In today's hectic pace, a family game night can be more of a luxury. But a mere 20 minutes of family time around the table can promote family togetherness.
Recently, Hasbro commissioned a study by Dr. Christine Carter on family game night activities and opinions on family time. According to this study, more than 75 percent of families say they want more time together. It seems that families who play together feel closer and have a positive mood boost.
While I know that a family game night would benefit my family, finding the time and energy to put it on the calendar is the first step in the process. I had the opportunity to interview Dr. Christine Carter, a happiness expert, sociologist and parent educator based out of UC Berkeley's Greater Good Science Center. Here are a few ideas and tips that she suggested to make my next game night a success.
What's your biggest rule for family game night?
Ditch the electronics. How can you focus on each other when someone's face is constantly in the screen of a smartphone? Make a rule for your next family game night - no electronics. Put the phones, tablets and any other distractions in a bin by the door. For the entire game time, electronics are off limits. Take the moment to re-connect with an actual conversation with the people around you.
How much time should you devote to a family game night?
Family game night doesn't have to be a huge time commitment. One idea is to extend dinner time by 10-20 minutes. The idea is to spend quality time together. It's about the commitment not the duration. Also, it is helpful to put game night on the schedule. If it makes the family calendar, no one can make alternate plans.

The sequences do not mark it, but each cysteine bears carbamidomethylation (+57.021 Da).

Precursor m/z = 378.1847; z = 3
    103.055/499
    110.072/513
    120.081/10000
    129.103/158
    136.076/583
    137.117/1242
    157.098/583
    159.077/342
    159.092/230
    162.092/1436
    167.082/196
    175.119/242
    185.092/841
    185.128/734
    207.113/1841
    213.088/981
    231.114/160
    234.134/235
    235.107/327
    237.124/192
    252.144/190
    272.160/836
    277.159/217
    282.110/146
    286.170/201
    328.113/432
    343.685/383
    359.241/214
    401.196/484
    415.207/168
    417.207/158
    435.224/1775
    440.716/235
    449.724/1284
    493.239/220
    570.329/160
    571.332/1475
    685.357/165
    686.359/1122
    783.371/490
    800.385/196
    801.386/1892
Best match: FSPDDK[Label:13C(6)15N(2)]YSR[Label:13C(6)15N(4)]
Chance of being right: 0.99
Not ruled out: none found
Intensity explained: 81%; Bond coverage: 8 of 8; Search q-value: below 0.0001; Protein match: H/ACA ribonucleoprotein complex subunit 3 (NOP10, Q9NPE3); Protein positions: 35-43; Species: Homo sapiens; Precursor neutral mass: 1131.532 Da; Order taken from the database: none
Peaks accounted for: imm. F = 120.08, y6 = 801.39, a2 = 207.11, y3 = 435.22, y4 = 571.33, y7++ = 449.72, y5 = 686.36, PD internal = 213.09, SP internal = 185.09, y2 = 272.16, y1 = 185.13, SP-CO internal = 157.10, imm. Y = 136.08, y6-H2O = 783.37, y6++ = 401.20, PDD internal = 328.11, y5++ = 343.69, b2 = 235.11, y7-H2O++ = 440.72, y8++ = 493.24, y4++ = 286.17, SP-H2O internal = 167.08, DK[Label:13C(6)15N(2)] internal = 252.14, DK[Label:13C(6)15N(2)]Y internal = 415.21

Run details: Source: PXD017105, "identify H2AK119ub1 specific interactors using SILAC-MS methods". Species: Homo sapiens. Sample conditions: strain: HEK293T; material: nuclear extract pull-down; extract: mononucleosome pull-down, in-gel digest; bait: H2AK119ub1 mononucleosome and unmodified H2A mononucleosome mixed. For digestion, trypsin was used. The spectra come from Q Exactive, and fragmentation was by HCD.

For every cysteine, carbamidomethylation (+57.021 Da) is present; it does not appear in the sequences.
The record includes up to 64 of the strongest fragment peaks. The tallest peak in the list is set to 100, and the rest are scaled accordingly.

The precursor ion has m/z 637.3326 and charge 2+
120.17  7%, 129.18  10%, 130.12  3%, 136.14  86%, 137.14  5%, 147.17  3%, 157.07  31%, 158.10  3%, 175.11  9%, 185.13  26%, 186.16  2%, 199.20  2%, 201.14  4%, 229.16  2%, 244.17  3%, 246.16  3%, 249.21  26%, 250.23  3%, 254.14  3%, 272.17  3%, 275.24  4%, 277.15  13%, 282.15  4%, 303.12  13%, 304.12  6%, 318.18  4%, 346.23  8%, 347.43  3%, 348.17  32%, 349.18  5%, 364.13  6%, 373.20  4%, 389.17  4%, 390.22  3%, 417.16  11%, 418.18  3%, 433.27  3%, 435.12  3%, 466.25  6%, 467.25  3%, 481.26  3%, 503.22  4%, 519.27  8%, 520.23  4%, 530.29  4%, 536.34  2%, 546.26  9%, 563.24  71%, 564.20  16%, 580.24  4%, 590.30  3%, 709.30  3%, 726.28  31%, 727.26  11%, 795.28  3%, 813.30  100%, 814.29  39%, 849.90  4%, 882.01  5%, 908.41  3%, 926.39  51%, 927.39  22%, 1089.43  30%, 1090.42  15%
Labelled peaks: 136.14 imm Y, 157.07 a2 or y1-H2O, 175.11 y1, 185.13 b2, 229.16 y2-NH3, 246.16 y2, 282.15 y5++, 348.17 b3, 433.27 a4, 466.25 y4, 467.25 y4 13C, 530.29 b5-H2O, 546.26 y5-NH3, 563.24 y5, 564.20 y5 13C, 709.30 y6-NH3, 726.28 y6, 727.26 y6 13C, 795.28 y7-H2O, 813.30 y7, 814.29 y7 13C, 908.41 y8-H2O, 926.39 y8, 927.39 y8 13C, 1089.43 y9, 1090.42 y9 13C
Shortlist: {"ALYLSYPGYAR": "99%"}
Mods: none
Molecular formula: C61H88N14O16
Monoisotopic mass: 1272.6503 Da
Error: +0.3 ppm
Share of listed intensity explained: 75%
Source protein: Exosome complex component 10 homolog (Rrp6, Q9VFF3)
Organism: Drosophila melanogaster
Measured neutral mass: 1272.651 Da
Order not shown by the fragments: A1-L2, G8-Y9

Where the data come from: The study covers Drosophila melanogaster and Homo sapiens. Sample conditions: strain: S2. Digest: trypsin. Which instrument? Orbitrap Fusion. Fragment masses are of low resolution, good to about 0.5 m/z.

How can you get everyone involved?
Find games that everyone in the family can enjoy. Hasbro offers a wide selection of games that can be played by a large range of ages. Another option to make it more enjoyable is to play as teams. Older players can help the younger ones with the game. The idea is to have fun and promote togetherness.
How do you deal with cheating?
Eliminate the skill factor. Games of chance or luck like Uno or Sorry can lessen the cheating problem. Another option is to eliminate scoring. The idea is to promote fun and togetherness rather than focus on winning a game.
What are some interesting facts from the study?
91% of those polled said playing games gives their family's mood a positive boost. Parents who care out a few minutes of each week to play face-to-face games significantly impact their family dynamic for the better. 96% of families who play games together feel close. "Even though today's families are crazy busy, they still want to feel close knit and they long for quality time together.
After my conversation with Dr. Carter, I am convinced that family time and family game night can benefit my kids in many ways. From good sportsmanship to better communication, the benefits are great. This holiday season my family will be committed to a family game night. Are you ready to make the commitment with me?
Disclosure: I received the opportunity to interview Dr. Carter. I was not compensated for my time. I may receive a product from Hasbro.